This paper is a result of a closed round table discussion; it expresses the personal opinion of its writers and does not necessarily express the opinion of the Arab Forum for Alternatives or Global Partners Governance
Media plays a crucial role in the era of globalization either in transferring information or creating the conscious of spectators. Mass media had an important role in the Arab Spring revolutions, in which open space contributed in curbing control of authoritarian regimes over media and information. In past times, media was controlled completely by the state until revolutions and then these countries faced chaos in mass media. That’s why constitutional documents after the Arab spring came to try to organize the democratic transformation process.
First: Main Structure: The constitution of Yemen does not include detailed articles concerning media, yet it tackles the issue while talking about freedom of speech. Unlike the Yemeni constitution, The Egyptian and Tunisian constitutions tackled the issue of media in specific details. Yet the situation in Yemen changed because of the National Dialogue Document and it stated many articles about freedom of media.
Second: Freedom of expression: The Tunisian constitution assured explicitly guarantees for freedom of expression, thought, journalism, and publishing. It banned any prior censorship over media (chapters 31, 33, 42). While the Egyptian constitution, assured freedom of expression, thought, journalism, and publishing, it banned as well censorship over media yet with exceptions in cases of war and public mobilization (article 71). The Moroccan constitution assured as well freedom of mass media. As for Yemen, the National Dialogue Document tackled freedom of mass media and criminalized spying on citizens. It as well stated the necessity of a law that shall protect journalists and guarantee their independence.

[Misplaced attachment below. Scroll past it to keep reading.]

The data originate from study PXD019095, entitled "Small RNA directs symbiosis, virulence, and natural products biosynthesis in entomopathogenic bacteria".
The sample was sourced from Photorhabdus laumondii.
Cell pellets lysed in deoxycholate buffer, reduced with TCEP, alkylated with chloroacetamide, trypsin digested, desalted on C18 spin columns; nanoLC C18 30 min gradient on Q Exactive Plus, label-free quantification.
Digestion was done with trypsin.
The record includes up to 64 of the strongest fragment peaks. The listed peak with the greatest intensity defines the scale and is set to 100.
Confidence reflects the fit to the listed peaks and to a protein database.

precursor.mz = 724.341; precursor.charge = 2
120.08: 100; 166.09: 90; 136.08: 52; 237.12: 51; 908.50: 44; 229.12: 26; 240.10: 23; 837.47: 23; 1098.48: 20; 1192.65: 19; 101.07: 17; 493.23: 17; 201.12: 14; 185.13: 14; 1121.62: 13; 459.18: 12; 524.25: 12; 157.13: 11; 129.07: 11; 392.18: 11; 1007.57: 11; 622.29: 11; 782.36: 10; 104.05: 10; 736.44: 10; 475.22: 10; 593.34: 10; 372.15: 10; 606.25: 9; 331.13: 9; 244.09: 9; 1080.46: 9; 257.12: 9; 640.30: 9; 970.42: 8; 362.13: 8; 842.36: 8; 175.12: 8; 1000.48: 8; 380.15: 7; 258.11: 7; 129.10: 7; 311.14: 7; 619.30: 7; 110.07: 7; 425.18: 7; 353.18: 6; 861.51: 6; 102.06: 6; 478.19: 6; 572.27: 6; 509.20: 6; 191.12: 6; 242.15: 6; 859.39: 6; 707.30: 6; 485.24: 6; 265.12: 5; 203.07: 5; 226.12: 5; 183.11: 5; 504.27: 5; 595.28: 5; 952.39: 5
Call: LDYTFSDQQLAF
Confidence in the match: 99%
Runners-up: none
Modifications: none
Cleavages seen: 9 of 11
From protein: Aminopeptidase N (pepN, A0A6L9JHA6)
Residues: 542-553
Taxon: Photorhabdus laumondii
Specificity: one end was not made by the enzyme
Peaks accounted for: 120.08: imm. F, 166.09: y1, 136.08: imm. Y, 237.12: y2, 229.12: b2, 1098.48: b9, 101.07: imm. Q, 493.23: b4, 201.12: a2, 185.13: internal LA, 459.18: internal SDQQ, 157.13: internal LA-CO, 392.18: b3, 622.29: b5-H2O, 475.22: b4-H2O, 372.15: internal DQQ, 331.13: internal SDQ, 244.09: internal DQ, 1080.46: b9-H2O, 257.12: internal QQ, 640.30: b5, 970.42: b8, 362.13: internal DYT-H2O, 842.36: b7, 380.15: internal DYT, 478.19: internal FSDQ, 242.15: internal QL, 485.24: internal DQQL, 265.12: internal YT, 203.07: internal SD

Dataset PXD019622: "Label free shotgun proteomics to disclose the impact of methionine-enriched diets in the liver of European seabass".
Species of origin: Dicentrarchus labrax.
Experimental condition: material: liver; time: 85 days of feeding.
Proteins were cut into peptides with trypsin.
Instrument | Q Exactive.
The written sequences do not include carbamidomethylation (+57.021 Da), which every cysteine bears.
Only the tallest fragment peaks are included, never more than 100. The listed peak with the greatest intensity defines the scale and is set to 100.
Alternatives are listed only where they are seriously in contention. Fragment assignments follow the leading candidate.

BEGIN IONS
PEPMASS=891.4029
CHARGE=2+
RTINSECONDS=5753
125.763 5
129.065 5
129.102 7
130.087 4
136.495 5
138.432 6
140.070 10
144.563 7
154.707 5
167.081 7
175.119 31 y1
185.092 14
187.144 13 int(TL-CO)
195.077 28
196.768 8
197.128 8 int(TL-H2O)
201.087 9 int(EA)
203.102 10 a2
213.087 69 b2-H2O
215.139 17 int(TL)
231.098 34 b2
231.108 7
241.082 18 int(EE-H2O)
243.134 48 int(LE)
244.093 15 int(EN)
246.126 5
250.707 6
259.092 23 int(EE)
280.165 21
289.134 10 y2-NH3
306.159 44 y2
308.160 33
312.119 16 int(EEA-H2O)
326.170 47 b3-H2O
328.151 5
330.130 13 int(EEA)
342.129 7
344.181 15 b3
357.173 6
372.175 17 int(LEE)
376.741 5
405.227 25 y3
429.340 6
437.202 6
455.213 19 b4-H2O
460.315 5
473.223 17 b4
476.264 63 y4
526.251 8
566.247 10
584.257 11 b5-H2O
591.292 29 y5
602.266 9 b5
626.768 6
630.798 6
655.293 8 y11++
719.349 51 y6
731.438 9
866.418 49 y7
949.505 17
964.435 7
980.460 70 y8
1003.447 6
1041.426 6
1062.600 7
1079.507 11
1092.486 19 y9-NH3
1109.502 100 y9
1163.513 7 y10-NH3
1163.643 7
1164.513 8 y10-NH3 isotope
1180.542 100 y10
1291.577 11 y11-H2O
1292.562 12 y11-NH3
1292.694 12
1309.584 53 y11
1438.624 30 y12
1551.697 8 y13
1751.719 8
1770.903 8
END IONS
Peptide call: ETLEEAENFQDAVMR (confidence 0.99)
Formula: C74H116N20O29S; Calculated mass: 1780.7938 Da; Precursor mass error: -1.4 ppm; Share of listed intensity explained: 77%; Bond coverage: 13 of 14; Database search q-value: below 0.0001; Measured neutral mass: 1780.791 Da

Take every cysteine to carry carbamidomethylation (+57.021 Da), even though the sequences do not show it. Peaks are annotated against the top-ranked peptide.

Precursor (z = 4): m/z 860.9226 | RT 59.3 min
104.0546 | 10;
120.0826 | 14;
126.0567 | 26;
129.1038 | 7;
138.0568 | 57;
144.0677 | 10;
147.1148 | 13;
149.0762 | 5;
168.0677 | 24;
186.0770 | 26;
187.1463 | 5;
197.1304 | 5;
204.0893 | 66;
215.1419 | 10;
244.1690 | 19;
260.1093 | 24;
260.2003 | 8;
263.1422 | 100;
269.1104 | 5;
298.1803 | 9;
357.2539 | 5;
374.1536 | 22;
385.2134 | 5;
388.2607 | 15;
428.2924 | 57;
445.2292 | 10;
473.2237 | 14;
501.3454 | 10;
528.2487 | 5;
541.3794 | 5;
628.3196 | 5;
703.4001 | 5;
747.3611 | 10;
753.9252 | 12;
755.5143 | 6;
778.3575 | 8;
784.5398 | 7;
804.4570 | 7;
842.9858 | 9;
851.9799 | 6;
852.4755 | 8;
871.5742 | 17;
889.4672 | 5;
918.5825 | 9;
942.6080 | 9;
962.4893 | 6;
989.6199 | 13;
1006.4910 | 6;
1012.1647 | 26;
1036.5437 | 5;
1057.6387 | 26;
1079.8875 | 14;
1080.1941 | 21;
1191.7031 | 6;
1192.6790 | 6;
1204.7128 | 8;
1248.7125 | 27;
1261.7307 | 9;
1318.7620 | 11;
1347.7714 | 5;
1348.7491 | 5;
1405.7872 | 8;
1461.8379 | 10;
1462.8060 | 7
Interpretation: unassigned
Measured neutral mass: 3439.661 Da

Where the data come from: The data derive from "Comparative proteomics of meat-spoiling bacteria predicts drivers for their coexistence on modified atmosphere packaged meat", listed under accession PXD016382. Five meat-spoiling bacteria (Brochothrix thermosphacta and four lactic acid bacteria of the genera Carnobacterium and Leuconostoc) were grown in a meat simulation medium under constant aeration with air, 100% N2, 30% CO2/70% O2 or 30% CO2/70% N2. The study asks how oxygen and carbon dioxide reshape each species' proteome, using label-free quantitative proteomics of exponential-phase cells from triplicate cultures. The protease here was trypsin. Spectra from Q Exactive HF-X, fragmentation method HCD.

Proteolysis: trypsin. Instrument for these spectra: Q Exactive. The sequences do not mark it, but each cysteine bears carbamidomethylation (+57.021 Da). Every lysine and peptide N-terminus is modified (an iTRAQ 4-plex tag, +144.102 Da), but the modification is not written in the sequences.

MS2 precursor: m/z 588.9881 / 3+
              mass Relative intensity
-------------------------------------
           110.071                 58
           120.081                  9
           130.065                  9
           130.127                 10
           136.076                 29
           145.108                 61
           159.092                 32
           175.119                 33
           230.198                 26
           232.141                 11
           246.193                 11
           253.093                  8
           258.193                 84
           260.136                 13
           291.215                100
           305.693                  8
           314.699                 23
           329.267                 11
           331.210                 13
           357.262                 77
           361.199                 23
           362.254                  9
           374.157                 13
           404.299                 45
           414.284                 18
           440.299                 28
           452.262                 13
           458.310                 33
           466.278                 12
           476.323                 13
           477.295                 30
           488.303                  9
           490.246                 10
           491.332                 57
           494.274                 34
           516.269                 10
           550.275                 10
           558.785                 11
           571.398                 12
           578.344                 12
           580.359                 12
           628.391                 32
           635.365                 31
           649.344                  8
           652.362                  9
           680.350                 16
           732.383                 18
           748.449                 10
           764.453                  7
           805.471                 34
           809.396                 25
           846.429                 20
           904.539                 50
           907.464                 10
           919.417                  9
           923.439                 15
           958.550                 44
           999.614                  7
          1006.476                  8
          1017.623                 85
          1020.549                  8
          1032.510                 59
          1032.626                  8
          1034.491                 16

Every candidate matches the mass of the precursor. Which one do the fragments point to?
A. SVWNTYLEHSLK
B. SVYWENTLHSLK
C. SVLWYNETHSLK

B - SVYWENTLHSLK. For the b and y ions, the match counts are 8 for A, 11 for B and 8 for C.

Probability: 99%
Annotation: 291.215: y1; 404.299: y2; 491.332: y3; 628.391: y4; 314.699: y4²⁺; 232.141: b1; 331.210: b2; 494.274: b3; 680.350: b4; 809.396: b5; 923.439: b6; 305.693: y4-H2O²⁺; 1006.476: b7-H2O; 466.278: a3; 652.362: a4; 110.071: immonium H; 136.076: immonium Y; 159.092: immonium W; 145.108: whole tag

Third: Right to access to information: The Tunisian constitution tackled that right (Chapter 32) assuring the role of the state in guaranteeing it. As for the Egyptian constitution, it tackled this right as well (Article 68) assuring that information and data belong to the people and the state is committed to provide them, yet this right is restricted according to the law without mentioning clear standards to restrict it. The Moroccan constitution stated in (Article 27) the right of the citizen to access to information yet it is also restricted by the law. The Yemeni constitution did not mention anything concerning that right, yet the National Dialogue Document stated it.
Fourth: Organizing Mass Media: The Tunisian constitution stated the establishment of “The Independent Higher Authority for Audiovisual Communication” to be responsible for the media sector and guarantee its plurality and integrity. The Moroccan constitution tackled as well the issue of organizing mass media and stated the establishment of “The Higher Authority for Audiovisual Communication”. As for the Egyptian constitution it divided structure of organizing media into three agencies: Higher Council for Journalism, Higher Council for organizing media, and the National agency for Media. The Yemeni Constitution did not tackle the issue of organizing media, yet the National Dialogue Document stated the establishment of The Higher Council of Journalism and Media.
Conclusion: The Egyptian constitution stated plurality of communication and media agencies because of its particular situation that is oscillating and because of the situation of journalists in Egypt. It also stated that the role of The Higher Council for Organizing Media is to set particular standards for all mass media according to ethics of the profession and National security and that is similar to the Moroccan constitution. As for the Tunisian constitution, it did not put restrictions upon media except for integrity, plurality, and neutrality.
Articles tackling media in constitutional documents of those four countries clarify developments that took place in the countries towards more freedom and transparency.